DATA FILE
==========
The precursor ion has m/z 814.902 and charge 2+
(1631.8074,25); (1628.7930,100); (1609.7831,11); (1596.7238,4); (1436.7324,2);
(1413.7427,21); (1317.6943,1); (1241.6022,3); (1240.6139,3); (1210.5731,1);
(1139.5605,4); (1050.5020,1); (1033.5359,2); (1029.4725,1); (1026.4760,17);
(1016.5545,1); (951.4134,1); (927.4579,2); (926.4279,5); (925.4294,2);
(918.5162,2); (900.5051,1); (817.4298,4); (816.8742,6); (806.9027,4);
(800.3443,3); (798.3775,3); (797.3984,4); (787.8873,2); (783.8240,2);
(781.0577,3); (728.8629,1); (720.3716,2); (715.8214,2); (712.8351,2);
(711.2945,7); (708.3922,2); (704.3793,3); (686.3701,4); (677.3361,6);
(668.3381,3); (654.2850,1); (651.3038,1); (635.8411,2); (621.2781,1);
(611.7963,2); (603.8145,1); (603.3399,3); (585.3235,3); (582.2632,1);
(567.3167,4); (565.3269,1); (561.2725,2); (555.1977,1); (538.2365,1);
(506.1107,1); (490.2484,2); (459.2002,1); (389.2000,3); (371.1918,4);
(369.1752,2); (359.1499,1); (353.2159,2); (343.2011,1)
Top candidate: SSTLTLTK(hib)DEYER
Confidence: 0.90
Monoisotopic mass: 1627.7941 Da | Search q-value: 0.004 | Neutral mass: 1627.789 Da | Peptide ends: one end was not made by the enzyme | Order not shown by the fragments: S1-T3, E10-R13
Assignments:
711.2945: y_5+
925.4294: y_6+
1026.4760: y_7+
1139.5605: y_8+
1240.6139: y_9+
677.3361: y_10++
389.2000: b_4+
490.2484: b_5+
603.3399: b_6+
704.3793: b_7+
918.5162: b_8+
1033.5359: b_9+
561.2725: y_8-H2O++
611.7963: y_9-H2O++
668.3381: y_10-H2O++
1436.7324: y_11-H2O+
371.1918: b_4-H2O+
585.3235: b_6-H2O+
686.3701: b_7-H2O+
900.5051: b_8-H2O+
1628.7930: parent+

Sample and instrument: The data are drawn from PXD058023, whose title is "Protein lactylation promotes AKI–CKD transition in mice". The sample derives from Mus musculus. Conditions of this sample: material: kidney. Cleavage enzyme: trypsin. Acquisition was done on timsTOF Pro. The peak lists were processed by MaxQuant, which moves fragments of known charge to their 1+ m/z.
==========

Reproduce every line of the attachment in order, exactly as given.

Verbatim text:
The precursor ion has m/z 814.902 and charge 2+
(1631.8074,25); (1628.7930,100); (1609.7831,11); (1596.7238,4); (1436.7324,2);
(1413.7427,21); (1317.6943,1); (1241.6022,3); (1240.6139,3); (1210.5731,1);
(1139.5605,4); (1050.5020,1); (1033.5359,2); (1029.4725,1); (1026.4760,17);
(1016.5545,1); (951.4134,1); (927.4579,2); (926.4279,5); (925.4294,2);
(918.5162,2); (900.5051,1); (817.4298,4); (816.8742,6); (806.9027,4);
(800.3443,3); (798.3775,3); (797.3984,4); (787.8873,2); (783.8240,2);
(781.0577,3); (728.8629,1); (720.3716,2); (715.8214,2); (712.8351,2);
(711.2945,7); (708.3922,2); (704.3793,3); (686.3701,4); (677.3361,6);
(668.3381,3); (654.2850,1); (651.3038,1); (635.8411,2); (621.2781,1);
(611.7963,2); (603.8145,1); (603.3399,3); (585.3235,3); (582.2632,1);
(567.3167,4); (565.3269,1); (561.2725,2); (555.1977,1); (538.2365,1);
(506.1107,1); (490.2484,2); (459.2002,1); (389.2000,3); (371.1918,4);
(369.1752,2); (359.1499,1); (353.2159,2); (343.2011,1)
Top candidate: SSTLTLTK(hib)DEYER
Confidence: 0.90
Monoisotopic mass: 1627.7941 Da | Search q-value: 0.004 | Neutral mass: 1627.789 Da | Peptide ends: one end was not made by the enzyme | Order not shown by the fragments: S1-T3, E10-R13
Assignments:
711.2945: y_5+
925.4294: y_6+
1026.4760: y_7+
1139.5605: y_8+
1240.6139: y_9+
677.3361: y_10++
389.2000: b_4+
490.2484: b_5+
603.3399: b_6+
704.3793: b_7+
918.5162: b_8+
1033.5359: b_9+
561.2725: y_8-H2O++
611.7963: y_9-H2O++
668.3381: y_10-H2O++
1436.7324: y_11-H2O+
371.1918: b_4-H2O+
585.3235: b_6-H2O+
686.3701: b_7-H2O+
900.5051: b_8-H2O+
1628.7930: parent+

Sample and instrument: The data are drawn from PXD058023, whose title is "Protein lactylation promotes AKI–CKD transition in mice". The sample derives from Mus musculus. Conditions of this sample: material: kidney. Cleavage enzyme: trypsin. Acquisition was done on timsTOF Pro. The peak lists were processed by MaxQuant, which moves fragments of known charge to their 1+ m/z.